"Also, I can kill you with my brain." (toastedcheese) wrote in linguaphiles,
"Also, I can kill you with my brain."
toastedcheese
linguaphiles

Ancient Greek names

I'm currently working on a novel populated by several characters with Ancient Greek names. I assumed when I started that I knew how to pronounce Ancient Greek well enough to tackle the names I chose, and even did some reading to make sure I was getting vowels right. Of course my confidence was foolish, because I have never studied the language and as far as I can tell there are about fourteen different ways to pronounce it.

Currently I'm concerned about syllable stress. I've been pronouncing the two most important names, Ariston and Kallias, with antepenultimate stress. I'm fairly certain this first one is correct, but in the case of Kallias, one of my test readers wanted to give the name penultimate stress, and just about ten minutes ago it dawned on me that based on what I can remember from my phonology class, this might actually be correct. Needless to say this would be an extremely alienating discovery!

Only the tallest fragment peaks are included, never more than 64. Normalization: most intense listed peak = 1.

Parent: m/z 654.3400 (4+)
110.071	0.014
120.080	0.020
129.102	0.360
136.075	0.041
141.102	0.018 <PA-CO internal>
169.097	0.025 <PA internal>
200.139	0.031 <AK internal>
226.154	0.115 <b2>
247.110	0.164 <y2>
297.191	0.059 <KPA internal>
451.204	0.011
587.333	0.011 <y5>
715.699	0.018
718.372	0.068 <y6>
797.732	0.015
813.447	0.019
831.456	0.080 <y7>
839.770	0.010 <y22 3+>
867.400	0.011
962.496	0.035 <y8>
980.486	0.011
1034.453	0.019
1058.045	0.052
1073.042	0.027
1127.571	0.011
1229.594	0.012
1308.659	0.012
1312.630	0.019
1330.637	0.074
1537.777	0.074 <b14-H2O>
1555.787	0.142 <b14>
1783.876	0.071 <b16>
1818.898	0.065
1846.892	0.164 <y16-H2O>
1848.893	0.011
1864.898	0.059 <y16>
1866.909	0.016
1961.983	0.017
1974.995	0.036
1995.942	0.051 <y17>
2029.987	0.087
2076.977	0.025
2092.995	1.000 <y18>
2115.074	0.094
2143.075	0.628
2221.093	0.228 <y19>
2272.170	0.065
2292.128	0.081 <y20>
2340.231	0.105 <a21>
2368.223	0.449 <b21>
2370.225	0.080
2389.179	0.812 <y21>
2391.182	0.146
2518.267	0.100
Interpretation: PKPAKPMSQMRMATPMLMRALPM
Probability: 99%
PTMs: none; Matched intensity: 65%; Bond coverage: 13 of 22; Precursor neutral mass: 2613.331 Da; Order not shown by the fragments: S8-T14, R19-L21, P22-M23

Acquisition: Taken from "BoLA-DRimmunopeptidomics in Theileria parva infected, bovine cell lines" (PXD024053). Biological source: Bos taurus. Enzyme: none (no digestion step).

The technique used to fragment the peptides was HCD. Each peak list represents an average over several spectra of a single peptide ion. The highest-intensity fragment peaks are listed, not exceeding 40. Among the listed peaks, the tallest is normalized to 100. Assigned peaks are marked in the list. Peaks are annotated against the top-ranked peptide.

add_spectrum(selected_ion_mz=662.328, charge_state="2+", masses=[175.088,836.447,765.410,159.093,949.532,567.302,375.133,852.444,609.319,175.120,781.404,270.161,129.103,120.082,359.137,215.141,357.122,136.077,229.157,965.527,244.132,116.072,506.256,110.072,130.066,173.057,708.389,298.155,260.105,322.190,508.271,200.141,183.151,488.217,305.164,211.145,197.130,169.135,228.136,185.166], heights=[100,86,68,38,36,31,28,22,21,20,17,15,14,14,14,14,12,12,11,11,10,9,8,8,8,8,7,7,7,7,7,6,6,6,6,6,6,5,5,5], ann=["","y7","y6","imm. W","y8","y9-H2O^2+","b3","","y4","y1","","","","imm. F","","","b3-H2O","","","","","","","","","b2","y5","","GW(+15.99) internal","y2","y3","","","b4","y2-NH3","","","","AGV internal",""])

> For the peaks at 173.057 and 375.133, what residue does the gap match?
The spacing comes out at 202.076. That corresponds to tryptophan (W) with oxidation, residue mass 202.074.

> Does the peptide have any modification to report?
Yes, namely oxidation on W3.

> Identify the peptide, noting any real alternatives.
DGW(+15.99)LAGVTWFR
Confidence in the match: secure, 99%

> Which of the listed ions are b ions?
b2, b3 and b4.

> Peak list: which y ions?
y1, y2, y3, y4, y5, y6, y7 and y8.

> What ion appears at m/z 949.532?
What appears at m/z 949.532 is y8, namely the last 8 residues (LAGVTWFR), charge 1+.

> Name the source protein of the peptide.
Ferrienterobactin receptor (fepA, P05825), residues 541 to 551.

So would anyone like to give me a crash course in how stress works in Ancient Greek, as it applies to names of this type? I'm not interested in any particular dialect/time period, since the novel itself is set in the present.

ETA: So it turns out that Wiktionary is awesome and has pronunciations even for obscurish Ancient Greek names. This is what I turned up:

Ἀρίστων
Classical: [arístɔːn]
Koine: [arˈisto̞ːn]
Byzantine: [arˈiston]

Καλλίας
Classical: [kallíaːs]
Koine: [kallˈiaːs]
Byzantine: [kallˈias]

(There are accents over the iotas in both, but they're not showing up on my screen for mysterious font-related reasons.)

So if I'm going to be correct-ish, it's penultimate stress for both? Unless I go with Latin pronunciation, in which case I'd be inclined to go with antepenultimate....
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